On December 6th, 2014, I visited the Sharhabil Bin Hassneh EcoPark (SHE), located north of the Dead Sea, near Jordan’s eastern border. The EcoPark is part of EcoPeace Middle East’s (formerly Friends of the Earth Middle East) Neighbors Path program, which provides walking trails, natural spaces and local ecotourism opportunities for Jordanian, Palestinian and Israeli communities. Neighbors Paths are a key component of EcoPeace’s Good Water Neighbors program. Prior to my visit, I learned from SHE’s website that the park has three main objectives:
- Highlight the importance of preserving ecological habitats in the Jordan River Valley
- Increase public awareness and interest among both the local and international community
- Promote sustainable development efforts in local communities
I was able to see all of these goals in action during my visit on a sunny weekend afternoon with the Girl Scouts Troops of Amman. The young girls are a diverse group – Jordanians, Americans and Europeans from international schools in Amman, and Iraqi refugees – and the EcoPark is a wonderful space in which to bring everyone together. The tour of the park was conducted in both Arabic and English, and provided a chance for the girls to learn about local plants and ecosystems and simply enjoy the fresh air, climb trees and run and play in the grassy open fields – pleasures that are difficult to experience in urban Amman. Visitors to the park also have an opportunity to see sustainable development models in practice, such as solar-powered hot water heaters and electricity generators, composting and recycling, and internal water purification systems. The park also encompasses the Sharhabil Bin Hassneh Dam (Ziqlab Dam), which was Jordan’s first dam, constructed in 1964.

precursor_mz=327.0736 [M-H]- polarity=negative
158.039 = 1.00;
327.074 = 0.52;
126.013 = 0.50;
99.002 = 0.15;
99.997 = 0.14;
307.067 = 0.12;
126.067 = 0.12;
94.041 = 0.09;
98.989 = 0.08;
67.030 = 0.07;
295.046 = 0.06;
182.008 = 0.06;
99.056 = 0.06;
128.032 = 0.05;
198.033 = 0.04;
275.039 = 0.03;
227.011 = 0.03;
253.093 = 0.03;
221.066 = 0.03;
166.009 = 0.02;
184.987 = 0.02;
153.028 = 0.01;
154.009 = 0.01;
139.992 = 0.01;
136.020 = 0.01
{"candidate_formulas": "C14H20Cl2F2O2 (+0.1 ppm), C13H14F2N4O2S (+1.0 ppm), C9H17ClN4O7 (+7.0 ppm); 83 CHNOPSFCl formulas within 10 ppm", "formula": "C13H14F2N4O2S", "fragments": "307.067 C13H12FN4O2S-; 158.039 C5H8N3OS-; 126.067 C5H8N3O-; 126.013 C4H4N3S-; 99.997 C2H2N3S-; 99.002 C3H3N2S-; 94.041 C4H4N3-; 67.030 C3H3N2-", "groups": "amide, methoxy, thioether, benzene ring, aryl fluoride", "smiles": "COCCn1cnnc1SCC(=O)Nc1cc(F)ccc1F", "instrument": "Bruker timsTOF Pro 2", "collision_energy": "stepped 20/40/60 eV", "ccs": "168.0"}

After I enjoyed a walk with the Girl Scouts through the forested trails near EcoPeace’s Information Center and ecotourism lodges, I went to see the park’s newly installed 26-kilowatt solar panels, aptly positioned on a ridge behind the lodges with full exposure to the dazzling sun. These panels provide power to the information center and tourism lodges; they are carbon neutral, efficient, and sustainable. The panels are also a smart technology, built with solar trackers to adjust automatically to the position of the sun.
The rolling green hills, shady forest of tall pines, and sounds of birdsong are a sharp contrast to the barren land that the park once was. EcoPeace Middle East, along with the help and continued collaboration of local Bedouin communities, has transformed the region into an invaluable natural space for environmental education and natural resource conservation.
This post is contributed by Olivia Gilmore, GWN intern at the Amman Office